Wine doesn't go well in the fridge

This is how you can store open wine

After a glass of wine: Close the bottle airtight again so that no oxygen can penetrate.

Well, there it is again, the old problem:

The convivial evening comes to an end, and the bottle of Lugana that has just opened is on the table. Does the beautiful drop have to end up in the sink now? Or should the bottle be emptied quickly? You don't have to be that drastic. How to properly store open wine, we say here!

Store open wine: oxygen is bad

Basically, experts recommend enjoying a bottle of wine on the day it is opened. Because: Once the bottle is uncorked, oxygen penetrates into it, and the subsequent oxidation makes the drink inedible in a few days. Should you ever store an open wine bottle, the bottle must be closed as quickly as possible and then stored in a cool place. The full the bottle, the less oxygen can penetrate and the longer the wine can be kept.

Temperatures of four to seven degrees ensure that the oxidation is slowed down, so always put opened wine in the refrigerator - even a red one! The emphasis is on "place", so the area that comes into contact with the oxygen remains smaller.

  • You store an open red wine in the refrigerator for three to five days - depending on the grape variety. A strong red wine like a Cabernet Sauvignon, which has a lot of acidity and tannin, can be enjoyed longer than a grape variety with little tannin, such as a Sangiovese. With open red wine that you keep, the following applies of course: Take the bottle out of the refrigerator at least one hour before drinking, otherwise it will be too cold.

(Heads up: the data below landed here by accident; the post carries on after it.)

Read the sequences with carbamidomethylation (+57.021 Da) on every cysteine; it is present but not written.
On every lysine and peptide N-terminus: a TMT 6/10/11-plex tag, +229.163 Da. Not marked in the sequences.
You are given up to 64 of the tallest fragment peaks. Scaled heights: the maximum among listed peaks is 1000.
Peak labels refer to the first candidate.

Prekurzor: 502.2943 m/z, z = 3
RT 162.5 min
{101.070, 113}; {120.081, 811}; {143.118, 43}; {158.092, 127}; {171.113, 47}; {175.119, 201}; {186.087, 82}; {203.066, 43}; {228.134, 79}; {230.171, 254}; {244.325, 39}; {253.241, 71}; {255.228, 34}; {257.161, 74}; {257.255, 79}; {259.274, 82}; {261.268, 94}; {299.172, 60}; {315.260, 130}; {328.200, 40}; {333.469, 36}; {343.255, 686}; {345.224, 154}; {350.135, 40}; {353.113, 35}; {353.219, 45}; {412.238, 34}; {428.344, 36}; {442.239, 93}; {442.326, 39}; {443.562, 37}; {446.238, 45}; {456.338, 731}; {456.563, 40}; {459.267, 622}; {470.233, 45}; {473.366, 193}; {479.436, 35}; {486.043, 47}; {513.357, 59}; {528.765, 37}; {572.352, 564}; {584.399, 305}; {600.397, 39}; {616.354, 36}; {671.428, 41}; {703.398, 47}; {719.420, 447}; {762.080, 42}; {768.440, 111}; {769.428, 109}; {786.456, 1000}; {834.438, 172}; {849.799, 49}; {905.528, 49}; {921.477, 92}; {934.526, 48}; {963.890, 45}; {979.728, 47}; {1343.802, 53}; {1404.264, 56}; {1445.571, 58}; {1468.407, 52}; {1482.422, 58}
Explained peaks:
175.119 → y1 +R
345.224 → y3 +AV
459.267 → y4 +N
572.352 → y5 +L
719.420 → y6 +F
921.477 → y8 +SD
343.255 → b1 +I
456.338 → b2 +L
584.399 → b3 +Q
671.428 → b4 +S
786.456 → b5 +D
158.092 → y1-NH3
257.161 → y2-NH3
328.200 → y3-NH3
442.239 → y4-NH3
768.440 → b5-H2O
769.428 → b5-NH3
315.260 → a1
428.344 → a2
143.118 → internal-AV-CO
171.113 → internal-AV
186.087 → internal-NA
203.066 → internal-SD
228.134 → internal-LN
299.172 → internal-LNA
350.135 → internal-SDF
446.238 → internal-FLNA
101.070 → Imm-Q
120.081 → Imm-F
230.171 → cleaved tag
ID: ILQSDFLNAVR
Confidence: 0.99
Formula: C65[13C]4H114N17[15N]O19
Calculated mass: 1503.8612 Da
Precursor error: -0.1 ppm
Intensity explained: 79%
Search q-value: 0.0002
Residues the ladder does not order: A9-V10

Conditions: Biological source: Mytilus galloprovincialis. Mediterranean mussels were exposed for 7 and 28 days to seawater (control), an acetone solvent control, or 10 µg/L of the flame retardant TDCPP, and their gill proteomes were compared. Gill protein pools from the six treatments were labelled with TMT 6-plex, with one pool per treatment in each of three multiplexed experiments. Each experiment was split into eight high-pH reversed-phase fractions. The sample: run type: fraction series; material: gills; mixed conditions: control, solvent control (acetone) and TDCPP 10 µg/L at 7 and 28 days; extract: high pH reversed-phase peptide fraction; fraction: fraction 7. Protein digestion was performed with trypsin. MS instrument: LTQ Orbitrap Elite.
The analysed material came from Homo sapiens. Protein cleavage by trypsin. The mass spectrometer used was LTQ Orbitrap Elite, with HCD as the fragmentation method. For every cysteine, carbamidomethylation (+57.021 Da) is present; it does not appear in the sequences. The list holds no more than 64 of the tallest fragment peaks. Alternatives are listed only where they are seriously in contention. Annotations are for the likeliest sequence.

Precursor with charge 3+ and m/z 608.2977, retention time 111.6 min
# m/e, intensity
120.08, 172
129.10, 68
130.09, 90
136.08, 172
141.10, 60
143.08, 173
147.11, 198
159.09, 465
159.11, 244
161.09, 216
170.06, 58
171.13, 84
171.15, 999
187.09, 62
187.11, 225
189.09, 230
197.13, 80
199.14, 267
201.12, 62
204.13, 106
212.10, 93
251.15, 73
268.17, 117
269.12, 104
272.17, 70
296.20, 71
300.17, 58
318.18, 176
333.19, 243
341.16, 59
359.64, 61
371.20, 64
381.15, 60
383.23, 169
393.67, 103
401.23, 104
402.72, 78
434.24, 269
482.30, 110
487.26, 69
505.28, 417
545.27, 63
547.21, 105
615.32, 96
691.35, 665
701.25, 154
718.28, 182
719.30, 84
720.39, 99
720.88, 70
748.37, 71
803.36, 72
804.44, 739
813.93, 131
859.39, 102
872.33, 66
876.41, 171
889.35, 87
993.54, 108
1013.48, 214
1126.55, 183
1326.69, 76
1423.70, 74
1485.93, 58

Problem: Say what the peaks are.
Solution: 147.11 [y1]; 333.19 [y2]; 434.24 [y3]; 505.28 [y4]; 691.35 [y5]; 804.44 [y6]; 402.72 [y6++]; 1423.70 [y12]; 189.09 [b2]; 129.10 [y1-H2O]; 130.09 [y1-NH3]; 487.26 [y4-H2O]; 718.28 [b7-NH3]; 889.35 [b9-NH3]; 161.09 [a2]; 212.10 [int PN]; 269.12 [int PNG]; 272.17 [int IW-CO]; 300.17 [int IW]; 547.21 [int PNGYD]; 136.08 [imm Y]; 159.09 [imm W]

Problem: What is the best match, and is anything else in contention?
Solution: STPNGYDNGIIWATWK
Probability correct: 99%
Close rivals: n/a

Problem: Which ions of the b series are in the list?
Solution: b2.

• White and rosé wines can be enjoyed for two to five days. The same applies here: the fuller the bottle, the longer the taste will last.

Bottle should be tightly closed

If you have to store open wine, you should make sure that the bottle is closed as airtight as possible - this prevents constant penetration of oxygen. There are cork-like wine stoppers at the wine merchant or in the supermarket, which protect the contents against oxygen. In addition, you can fill the contents of the bottle into a smaller (cleaned!) Vessel and thereby reduce the absorption of oxygen.

Incidentally, here are tips for storing closed wines. Yes, a few points should also be observed here!

Image: © Fotolia, 144229591, Gina Sanders